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S P Christiansen, R S Baker, M Madhat; Extraocular muscle regeneration in freeze-treated extraocular muscle autografts.. Invest. Ophthalmol. Vis. Sci. 1991;32(1):154-159.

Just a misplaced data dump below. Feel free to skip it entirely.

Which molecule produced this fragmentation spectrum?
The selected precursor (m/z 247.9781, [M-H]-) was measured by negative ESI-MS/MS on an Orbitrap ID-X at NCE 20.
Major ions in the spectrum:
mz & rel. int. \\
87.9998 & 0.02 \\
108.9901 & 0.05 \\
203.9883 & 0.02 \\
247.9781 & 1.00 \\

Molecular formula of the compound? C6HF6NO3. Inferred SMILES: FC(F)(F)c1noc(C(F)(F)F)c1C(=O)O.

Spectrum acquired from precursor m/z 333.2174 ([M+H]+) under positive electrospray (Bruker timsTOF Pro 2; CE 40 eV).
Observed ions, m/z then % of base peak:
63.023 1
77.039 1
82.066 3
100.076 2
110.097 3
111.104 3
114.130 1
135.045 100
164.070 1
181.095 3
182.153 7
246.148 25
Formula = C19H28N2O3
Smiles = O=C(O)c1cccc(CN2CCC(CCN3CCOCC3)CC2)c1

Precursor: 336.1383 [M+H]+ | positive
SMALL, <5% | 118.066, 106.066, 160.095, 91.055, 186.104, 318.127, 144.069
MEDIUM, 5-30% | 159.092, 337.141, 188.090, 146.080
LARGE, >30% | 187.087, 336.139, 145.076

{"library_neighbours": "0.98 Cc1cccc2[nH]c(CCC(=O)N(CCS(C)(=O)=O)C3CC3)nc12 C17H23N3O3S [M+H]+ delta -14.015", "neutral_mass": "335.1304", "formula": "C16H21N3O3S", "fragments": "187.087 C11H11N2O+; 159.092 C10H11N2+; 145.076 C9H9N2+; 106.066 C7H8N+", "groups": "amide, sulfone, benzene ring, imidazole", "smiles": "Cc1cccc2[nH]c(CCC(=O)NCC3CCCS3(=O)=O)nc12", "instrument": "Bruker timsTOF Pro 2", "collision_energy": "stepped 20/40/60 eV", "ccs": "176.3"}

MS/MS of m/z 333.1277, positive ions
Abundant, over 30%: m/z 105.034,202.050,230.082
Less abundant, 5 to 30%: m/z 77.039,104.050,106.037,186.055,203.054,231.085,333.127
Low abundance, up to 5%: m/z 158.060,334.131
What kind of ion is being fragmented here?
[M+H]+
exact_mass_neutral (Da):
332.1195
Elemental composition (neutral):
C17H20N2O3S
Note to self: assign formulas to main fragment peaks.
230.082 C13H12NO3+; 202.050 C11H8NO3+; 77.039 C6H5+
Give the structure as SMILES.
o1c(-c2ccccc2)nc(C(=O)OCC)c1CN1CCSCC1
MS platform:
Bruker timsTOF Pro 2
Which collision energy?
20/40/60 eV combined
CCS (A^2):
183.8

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New growth of extraocular muscle has been demonstrated in degenerating peripheral nerve autografts implanted between two extraocular muscles. This suggests that extraocular muscle may be lengthened for therapeutic purposes if a suitable matrix can be found to support this new growth. Investigators of peripheral nerve regeneration have found that the basal lamina of freeze-killed skeletal muscle remains intact and supports axonal regeneration. This study was designed to investigate the feasibility of inducing regenerative growth of extraocular muscle in freeze-treated extraocular muscle autografts. In six beagles the inferior oblique muscle was removed from both orbits, frozen in liquid nitrogen, and allowed to thaw at room temperature. The freeze-thaw cycle was repeated. The freeze-treated grafts were then sewn in an end-to-end fashion between the cut end of the lateral rectus and the globe. At both 4 and 8 weeks postoperatively, three dogs were killed, and the grafts were removed from both orbits. These were prepared for light and electron microscopic examination. This revealed robust growth of mature-appearing, innervated muscle fibers in the proximal graft that could be differentiated by adenosine triphosphatase histochemistry. Rare, immature fibers were seen in the distal graft. These results demonstrate that freeze-treated extraocular muscle autografts support regenerative growth of extraocular muscle.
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